when you get the insurance you can register your daughter as an autorized driver and the insurance will cover for the damages.
No he have to listed as a second third or household driver for being cover by insurance
It is highly unlikely.
First of all, if the driver was driving your vehicle with your permission, your auto insurance will cover the accident expenses. Automobile insurance is issued to cover the vehicle. If the vehicle was stolen, that's quite a different matter - your local law enforcement agency will have better information.
Probably. When you purchase insurance, you are insuring the car. If you drive someone else's car and have an accident, their insurance should cover the costs (but their insurance *may* sue your insurance company for compensation/reimbursement.)
The owner of the car is liable for the accident itself and the damage. However, the insurance company might have to pay for it, depending on the owners insurance cover.
Maybe. Did the unlicensed driver have your permission to be operating the car when the accident occurred? If so, maybe not.
the accident is cover by insurance if the driver did not have insurance but the owner dose then it should cover for uninsured motorist if the driver was not a excluded driver of the vehicle a excluded driver is like a relative that lives the the policy holder but is not on the policy as a driver
Only if the driver was responsible and only for his liability
Sometimes a deductible will cover a hit and run accident if the driver does not have the license plate number. More often than not, they will not cover the accident because there is no proof of the accident.
You do not have to reimburse your insurance company if the accident is the fault of the other driver and the claim is made on their insurance. If the accident is the fault of the other driver and their insurance does not cover everything and you make a claim on your insurance for reimbursement, your insurance will subrogate (collect back) from the other company.
If an underage permit driver had an accident in a noncustodial parent's car, the insurance of the custodial parent should cover the cost. Contact the insurance company for full coverage benefits.
When a car is borrowed (with permission) the insurance of the car owner is primary and the insurance of the driver is secondary. Here, the car owner has no coverage to pay for the damage to his/her own car, so the driver's liability insurance would cover the cost of the car. That is assuming the driver has liability insurance, if the driver doesn't have liability insurance, the car owner is stuck (unless he sues the driver).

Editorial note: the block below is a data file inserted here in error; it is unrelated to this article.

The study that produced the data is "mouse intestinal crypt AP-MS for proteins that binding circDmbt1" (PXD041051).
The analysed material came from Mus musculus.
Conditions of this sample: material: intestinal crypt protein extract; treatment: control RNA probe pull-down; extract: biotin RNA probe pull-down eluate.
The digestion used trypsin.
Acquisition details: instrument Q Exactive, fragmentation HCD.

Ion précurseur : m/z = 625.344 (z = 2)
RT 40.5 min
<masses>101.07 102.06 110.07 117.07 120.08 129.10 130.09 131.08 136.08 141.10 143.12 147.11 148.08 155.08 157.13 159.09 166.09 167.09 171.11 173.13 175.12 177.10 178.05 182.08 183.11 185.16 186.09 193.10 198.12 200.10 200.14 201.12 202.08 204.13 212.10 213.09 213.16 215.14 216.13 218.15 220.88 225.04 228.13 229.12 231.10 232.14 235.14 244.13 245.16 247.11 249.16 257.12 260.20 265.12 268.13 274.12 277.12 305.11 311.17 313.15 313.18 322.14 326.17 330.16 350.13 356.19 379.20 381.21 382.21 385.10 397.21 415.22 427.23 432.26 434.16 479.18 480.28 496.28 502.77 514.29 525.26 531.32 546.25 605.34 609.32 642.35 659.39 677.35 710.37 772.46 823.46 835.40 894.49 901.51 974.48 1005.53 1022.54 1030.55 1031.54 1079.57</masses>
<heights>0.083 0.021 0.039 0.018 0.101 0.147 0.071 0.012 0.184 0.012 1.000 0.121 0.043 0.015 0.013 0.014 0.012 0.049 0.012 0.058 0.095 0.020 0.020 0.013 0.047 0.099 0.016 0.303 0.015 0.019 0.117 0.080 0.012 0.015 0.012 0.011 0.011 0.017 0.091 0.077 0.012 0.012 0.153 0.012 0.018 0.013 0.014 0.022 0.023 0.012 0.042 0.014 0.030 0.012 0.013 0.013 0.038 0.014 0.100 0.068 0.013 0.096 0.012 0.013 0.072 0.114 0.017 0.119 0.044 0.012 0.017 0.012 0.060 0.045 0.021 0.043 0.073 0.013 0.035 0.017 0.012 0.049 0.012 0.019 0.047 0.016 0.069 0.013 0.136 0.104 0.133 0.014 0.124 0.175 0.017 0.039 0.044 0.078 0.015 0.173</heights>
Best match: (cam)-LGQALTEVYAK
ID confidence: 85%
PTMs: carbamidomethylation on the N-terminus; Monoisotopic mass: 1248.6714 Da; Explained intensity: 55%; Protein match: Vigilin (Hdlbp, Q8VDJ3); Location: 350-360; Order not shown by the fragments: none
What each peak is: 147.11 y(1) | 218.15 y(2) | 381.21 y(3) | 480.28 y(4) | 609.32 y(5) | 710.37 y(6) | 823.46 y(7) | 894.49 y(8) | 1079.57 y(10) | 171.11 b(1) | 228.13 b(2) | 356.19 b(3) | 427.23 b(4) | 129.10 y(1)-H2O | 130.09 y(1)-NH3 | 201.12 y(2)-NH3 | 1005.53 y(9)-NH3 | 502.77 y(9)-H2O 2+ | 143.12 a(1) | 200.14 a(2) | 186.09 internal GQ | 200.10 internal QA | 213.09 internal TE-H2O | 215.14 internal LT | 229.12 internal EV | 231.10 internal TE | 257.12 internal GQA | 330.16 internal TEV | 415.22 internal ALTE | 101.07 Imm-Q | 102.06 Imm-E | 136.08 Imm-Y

Yes. Some states will not cover an accident if a household member is not listed on the policy.
No, Homeowners insurance is for the house. it does not cover cars or car accident claims.
Only if the insurance covers more than one driver. Check the policy.
State farm does not cover your pet if you are in an at fault accident, however, if you are involved in an accident in which it is the other driver's fault, pets fall under property damage and their bills would be paid by the other driver's insurance company. On a side note, Progressive offers $1,000 for pets if you have a collision policy with them. As for State Farm, you'd be best off getting a Pet Insurance policy ( From a different company ) that would cover them for an accident no matter what type it is.
Trying to get insurance to cover an accident that has already happened is Insurance Fraud, which is a Felony.
No. They are two totally different types of insurance.
Texas Liability insurance simple put is insurance that will cover the other driver's bills if you get into an accident. It will not cover the cost of getting your own car fixed or any medical bills you have.
If you were in an accident yes it would, if you are talking about having insurance to cover criminal charges and fines, I'm pretty sure that is illegal.
Insurance follows the car, not the driver. So as long as the automobile is insured, so is the driver. Just make sure the driver has a valid driver's license.
it may depend on the state, but when I was in the insurance business in Tennessee, the primary insurance on the car kicked in first, then if that insurance didn't cover the damamge (IE: insurance limits were too low, or there was no primary insuance) then the driver's insurance kicked in.